indirectly, in ECM. With ECM investors in control of U.S. Coal's board, the Trustee asserts that
ECM's interests were placed above those of U.S. Coal, its affiliated debtors, and their creditors
in that (I) obligations to ECM were paid ahead of and to the detriment of other creditors; (ii)
The CAM Funds assert that ECM, through its members, intentionally caused JAD to
default on the Equipment Note by directing that JAD not make payments required under the
Equipment Note while the Debtors continued to make payments on indebtedness owed to ECM.
In directing that payments be withheld on the Equipment Note, the CAM Funds assert that ECM,
through its members, intentionally caused JAD to breach the Equipment Note and that ECM's
members abused their authority and violated their duties to U.S. Coal.
ECM charged excessive interest, default interest and fees to the Debtors; (iii) U.S. Coal's funds
were inappropriately used to pay ECM's attorneys' fees, costs and expenses of organization and
litigation brought by third parties; and (iv) ECM refused to agree to a standard subordination
agreement to which it had routinely agreed resulting in reduction of Debtors' cash flow and
increasing payables to the detriment of the Debtors and their creditors. The Trustee further
asserted that Goggin and Goodwin threatened Robert Gabbard, U.S. Coal's then Chief Executive
Officer, to resign with a $1.2 million severance package rather than have his employment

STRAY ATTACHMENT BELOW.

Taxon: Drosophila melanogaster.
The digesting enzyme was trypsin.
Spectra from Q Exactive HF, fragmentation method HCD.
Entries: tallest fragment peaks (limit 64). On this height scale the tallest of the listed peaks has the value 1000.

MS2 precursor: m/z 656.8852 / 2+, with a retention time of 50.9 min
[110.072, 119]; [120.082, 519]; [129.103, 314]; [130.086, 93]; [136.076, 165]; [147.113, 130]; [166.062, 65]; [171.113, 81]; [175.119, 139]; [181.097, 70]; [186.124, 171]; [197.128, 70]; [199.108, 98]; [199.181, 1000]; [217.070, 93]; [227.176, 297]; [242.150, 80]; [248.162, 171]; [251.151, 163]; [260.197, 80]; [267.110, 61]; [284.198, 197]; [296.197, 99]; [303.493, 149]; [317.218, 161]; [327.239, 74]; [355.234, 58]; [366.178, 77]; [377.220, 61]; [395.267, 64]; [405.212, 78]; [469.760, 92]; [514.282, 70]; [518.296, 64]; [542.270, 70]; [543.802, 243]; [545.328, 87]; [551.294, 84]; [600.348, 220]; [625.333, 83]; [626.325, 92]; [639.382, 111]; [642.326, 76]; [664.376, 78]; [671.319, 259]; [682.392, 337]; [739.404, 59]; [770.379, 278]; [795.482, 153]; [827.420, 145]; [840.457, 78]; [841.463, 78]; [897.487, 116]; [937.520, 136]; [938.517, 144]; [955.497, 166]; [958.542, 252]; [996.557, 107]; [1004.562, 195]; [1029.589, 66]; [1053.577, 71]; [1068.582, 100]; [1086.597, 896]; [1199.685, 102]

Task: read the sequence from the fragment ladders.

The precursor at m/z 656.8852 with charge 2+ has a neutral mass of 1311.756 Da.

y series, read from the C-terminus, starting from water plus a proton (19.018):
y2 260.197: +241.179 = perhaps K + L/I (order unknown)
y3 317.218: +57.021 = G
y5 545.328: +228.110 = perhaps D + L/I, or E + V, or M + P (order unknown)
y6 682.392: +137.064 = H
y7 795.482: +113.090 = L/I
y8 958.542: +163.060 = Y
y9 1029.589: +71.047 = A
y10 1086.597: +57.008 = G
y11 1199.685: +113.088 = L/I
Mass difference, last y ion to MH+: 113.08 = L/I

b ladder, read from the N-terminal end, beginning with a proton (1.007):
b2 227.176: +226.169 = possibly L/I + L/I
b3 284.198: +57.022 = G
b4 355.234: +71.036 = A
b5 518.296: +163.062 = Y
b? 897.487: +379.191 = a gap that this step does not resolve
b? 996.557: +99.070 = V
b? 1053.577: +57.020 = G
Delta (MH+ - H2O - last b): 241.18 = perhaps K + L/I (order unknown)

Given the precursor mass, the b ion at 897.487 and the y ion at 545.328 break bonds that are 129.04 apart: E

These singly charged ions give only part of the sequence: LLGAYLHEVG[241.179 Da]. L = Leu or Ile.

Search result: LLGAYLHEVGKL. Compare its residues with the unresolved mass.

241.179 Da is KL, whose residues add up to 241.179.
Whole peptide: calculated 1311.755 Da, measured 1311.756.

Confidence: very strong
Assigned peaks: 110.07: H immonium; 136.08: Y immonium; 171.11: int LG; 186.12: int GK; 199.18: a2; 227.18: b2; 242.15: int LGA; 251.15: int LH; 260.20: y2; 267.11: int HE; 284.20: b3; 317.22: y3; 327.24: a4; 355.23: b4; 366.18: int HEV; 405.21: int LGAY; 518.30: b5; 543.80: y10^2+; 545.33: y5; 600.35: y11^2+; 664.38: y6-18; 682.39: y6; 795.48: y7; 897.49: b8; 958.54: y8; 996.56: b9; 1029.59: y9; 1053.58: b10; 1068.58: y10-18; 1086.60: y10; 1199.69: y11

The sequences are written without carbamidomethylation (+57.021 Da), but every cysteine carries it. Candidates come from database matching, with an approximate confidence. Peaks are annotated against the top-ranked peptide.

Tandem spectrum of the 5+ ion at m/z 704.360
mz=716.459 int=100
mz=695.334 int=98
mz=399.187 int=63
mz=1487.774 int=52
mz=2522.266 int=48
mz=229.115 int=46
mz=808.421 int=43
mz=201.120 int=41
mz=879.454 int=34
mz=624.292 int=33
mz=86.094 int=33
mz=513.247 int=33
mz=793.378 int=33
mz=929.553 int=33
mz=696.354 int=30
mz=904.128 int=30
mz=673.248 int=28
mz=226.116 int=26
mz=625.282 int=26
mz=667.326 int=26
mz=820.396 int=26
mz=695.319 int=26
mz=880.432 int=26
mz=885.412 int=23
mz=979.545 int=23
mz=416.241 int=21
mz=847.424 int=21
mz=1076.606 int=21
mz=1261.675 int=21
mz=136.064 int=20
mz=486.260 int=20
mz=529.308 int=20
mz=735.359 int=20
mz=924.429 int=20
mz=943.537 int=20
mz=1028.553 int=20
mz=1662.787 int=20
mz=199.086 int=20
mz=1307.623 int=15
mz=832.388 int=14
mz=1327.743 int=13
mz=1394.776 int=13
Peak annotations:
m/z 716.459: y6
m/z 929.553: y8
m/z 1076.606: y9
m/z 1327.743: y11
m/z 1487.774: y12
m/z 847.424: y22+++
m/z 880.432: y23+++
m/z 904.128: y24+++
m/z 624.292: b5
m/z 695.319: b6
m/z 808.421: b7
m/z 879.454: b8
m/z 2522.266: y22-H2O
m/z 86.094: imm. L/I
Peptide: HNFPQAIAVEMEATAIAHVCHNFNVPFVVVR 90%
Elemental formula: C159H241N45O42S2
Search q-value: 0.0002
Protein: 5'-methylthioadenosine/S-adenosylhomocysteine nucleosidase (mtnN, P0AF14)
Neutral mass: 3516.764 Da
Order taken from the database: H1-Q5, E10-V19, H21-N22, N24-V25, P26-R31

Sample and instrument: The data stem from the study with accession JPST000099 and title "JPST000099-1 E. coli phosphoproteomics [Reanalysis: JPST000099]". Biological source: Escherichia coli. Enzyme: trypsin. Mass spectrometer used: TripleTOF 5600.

terminated. As a result, the Trustee asserts, U.S. Coal incurred an unnecessary expense of $1.2
million; i.e., had he been terminated for cause, Mr. Gabbard would not have been entitled to
severance pay. In its prayer for relief, the Trustee seeks to avoid allegedly fraudulent transfers,
subordinate and/or avoid liens and preserve them for the benefit of the bankruptcy estates, and to
disallow claims. With regard to is claims against Goodwin and Goggin for breach of fiduciary
duty, the Trustee seeks compensatory, exemplary and/or punitive damages on behalf of the
estates and their creditors.
The adversary proceeding was ultimately transferred to the United States Bankruptcy
Court for the Eastern District of Kentucky. [Docket No. 7-19].
The Trustee filed the Motion to Dismiss the CAM Complaint contending the claims
asserted by the CAM Funds belong exclusively to the Trustee. Although the CAM Funds
conceded that only the Trustee may pursue breach of fiduciary duty and fraudulent
conveyance claims, they argued that their claims against ECM for tortious interference are
personal claims for injuries specific to them, and, as such, are not subject to dismissal.
United States Bankruptcy Court Judge Tracey Wise disagreed with the CAM Funds.